Inspired by billionaire role models, and empowered by online college courses, they consider themselves a D.I.Y. vanguard, committed to changing the perception of dropping out from a personal failure to a sensible option, at least for a certain breed of risk-embracing maverick.

Tumblr CEO David Karp dropped out of high school and hopes to “grab 16-year-olds that are going to be brilliant and help them get there,” he tells Tech Crunch. “College isn’t making very good engineers.” Karp’s heroes are Steve Jobs and Willy Wonka.

“Here in Silicon Valley, it’s almost a badge of honor,” said Mick Hagen, 28, who dropped out of Princeton in 2006 and moved to San Francisco, where he started Undrip, a mobile app. He is now recruiting from the undergraduate ranks, he said, which is becoming a trend among other tech companies, too. In his view, dropouts are freethinkers, risk-takers. They have not been tainted by groupthink.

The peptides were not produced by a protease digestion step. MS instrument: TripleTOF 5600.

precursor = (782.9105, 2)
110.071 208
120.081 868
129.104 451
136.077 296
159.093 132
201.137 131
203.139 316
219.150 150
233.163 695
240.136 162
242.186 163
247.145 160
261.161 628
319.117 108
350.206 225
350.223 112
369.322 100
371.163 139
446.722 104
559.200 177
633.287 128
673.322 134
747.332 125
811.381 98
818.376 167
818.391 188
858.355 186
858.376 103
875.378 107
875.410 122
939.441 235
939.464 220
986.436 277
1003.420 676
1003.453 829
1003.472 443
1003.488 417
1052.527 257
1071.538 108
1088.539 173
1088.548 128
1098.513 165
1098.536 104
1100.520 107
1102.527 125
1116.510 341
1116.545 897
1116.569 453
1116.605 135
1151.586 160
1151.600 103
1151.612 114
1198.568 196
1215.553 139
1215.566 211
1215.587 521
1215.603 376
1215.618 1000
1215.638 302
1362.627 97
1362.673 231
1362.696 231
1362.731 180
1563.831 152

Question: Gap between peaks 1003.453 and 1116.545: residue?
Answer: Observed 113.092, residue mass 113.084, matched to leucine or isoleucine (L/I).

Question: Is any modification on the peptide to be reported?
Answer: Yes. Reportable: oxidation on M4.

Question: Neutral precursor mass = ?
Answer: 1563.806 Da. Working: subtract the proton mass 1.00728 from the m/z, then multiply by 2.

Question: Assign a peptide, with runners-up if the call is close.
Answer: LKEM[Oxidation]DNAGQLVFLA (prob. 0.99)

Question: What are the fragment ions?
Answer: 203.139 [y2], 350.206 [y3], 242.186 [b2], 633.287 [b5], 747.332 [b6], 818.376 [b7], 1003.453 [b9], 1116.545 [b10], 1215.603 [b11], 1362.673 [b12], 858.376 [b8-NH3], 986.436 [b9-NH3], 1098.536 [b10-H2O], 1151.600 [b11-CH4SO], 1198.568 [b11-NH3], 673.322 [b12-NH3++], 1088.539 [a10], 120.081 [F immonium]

Dropouts can educate themselves without going into debt, says entrepreneur James Altucher, author of 40 Alternatives to College. “I think kids with a five-year head start on equally ambitious peers will be ahead in both education and income,” Altucher told the Times. “They could go to a library, read a book a day, take courses online. There are thousands of ways.”

Most young people are not future high-tech zillionaires, whether they earn a college degree or not. We can’t all be Willy Wonka. But it’s healthy for young people to consider alternatives to a high-debt degree. Or somewhat less debt and no degree.

Young four-year graduates are earning less, while college tuition grows and grows, reports the Fiscal Times.